The Story of Elk Ivory

Elk, cervus canadensis, are the only native north american land barren animal with ivory tusks. So in the mastadonian period Elk large as their cousin the bison roamed our western plains. Elk, massive and strong had bodies built to survive intense climates. Thick, muscular necks because they had to supportthe weight of large antlers, and two awesome ivory tusks looming from their top lip like deadly spears. So the ice age melted and north american mammals genetically mellowed, and the large ivory tusks receded in front of their eye teeth.

To Native Americans, wapiti means stamina, and ivory adorned their every occasion, especially so for women. Crow suitors supplied 300 or so ivories for a bride’s wedding dress. Bridesmaids beaded ivories into concentric rows on the gown. Because ivory trading by trappers and Indians was so hot, ivory became as important as horses and guns.

Settlers in the high country in the late 1800s shifted the history of Elk and ivory trade forever. Migration routes were obstacle courses of fences, buildings and plowed fields.


Tusks were popular for making rings and watch fobs and settlers made extra money selling legally harvested ones and tusks of winter kill. So supply increased as Elk, disrupted from migratory routes, starved because of poor winter range.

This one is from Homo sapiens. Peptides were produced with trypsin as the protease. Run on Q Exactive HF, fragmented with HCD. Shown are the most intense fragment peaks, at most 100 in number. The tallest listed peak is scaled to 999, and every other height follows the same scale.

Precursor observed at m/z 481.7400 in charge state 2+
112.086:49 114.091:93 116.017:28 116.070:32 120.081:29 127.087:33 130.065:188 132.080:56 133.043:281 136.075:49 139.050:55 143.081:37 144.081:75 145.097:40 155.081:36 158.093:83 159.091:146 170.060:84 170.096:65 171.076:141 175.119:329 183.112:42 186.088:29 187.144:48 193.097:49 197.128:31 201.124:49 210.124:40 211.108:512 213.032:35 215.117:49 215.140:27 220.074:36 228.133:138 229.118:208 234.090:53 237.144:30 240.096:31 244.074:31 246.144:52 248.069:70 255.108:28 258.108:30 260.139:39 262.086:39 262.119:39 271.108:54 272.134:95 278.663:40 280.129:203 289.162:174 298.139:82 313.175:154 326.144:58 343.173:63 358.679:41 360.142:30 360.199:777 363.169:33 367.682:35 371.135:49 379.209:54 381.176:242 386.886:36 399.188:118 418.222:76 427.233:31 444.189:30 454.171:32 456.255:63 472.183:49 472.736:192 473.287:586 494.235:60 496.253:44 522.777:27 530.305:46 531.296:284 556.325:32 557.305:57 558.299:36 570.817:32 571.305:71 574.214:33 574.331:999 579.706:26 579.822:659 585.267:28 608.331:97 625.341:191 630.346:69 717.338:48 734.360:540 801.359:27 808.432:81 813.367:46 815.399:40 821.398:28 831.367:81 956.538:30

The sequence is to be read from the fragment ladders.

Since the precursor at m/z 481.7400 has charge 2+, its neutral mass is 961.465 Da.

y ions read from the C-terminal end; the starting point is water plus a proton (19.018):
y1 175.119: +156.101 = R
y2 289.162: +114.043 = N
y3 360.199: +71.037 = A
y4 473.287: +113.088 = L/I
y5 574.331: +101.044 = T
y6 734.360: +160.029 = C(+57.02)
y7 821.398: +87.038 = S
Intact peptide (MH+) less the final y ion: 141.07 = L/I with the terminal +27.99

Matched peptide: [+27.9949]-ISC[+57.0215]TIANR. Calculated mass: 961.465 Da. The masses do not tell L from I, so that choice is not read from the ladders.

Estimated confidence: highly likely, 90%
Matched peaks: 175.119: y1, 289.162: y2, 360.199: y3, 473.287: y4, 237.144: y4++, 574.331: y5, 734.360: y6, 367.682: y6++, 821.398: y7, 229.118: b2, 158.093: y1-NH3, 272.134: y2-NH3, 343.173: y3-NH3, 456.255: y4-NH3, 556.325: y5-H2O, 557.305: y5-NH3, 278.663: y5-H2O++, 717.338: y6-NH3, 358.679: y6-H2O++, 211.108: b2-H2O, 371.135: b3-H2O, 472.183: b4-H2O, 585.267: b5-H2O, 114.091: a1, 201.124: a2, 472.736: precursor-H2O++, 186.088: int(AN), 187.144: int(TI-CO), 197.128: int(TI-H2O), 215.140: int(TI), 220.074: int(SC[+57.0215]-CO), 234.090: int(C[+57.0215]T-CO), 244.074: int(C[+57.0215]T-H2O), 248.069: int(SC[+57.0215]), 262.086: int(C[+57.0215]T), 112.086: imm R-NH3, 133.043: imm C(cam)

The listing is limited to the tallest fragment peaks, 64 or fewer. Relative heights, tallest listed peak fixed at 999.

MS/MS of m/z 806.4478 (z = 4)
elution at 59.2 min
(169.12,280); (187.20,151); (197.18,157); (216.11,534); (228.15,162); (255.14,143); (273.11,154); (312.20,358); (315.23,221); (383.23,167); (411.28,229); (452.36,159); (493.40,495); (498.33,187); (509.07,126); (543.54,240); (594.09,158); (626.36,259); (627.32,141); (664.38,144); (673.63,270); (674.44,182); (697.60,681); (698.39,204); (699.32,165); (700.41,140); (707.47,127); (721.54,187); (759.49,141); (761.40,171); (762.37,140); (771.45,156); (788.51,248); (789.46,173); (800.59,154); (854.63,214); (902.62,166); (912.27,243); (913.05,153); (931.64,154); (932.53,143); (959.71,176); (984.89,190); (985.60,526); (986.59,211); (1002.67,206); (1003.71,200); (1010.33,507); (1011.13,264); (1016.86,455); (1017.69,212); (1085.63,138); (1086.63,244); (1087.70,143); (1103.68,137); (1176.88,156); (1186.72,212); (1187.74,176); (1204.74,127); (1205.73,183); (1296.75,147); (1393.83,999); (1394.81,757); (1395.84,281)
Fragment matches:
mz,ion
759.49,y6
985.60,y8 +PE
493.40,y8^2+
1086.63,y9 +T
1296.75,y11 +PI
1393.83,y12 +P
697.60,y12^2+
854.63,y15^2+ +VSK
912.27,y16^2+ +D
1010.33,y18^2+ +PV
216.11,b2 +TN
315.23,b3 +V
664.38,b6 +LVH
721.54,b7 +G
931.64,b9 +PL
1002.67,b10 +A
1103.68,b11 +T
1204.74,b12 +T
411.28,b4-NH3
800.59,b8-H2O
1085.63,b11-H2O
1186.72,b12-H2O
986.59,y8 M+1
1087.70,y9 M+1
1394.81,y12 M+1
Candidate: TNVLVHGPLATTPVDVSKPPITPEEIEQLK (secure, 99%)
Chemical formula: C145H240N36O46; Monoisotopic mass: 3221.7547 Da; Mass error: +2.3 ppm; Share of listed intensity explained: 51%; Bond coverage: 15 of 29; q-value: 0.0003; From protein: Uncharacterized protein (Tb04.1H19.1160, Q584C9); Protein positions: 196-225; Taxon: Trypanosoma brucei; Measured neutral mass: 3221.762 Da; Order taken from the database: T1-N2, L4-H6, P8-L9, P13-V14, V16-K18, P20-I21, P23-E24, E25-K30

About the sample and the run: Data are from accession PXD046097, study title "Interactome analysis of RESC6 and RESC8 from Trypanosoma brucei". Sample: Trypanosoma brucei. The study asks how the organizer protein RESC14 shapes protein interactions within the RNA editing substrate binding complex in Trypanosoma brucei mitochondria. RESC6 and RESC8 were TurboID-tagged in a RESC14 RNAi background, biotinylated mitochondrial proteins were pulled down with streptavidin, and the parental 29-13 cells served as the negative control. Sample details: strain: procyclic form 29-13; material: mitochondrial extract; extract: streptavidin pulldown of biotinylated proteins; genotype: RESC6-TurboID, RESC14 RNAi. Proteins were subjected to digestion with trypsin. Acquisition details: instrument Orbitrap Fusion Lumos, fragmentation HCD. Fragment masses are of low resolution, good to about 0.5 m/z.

So outlaws appeared and began poaching Elk for ivories only. Known as “Tuskers” they built hideouts, a famous cabin was northwest of Jackson Lake. Because Tuskers were such a problem in 1905 the Wyoming legislature set aside a portion of Jackson Hole as the Teton Game Preserve and banned hunting there, but Elk still ruthlessly died at the hands of poachers and tuskers.

Presidential influence

Because president Roosevelt put Elk ivory on prohibition in 1912 busting the tusk boom, killing Elk just for ivory became a felony. Jackson Hole was a last stronghold for Tuskers. Congress eventually passed legislation creating the National Elk Refuge. The Jackson Hole herd is the largest in North America, Elk continue to roam ancestral territory. So thanks to strict regulations, licenses and citizens dedicated to wildlife and preservation, elk ivory is again so politically correct to wear.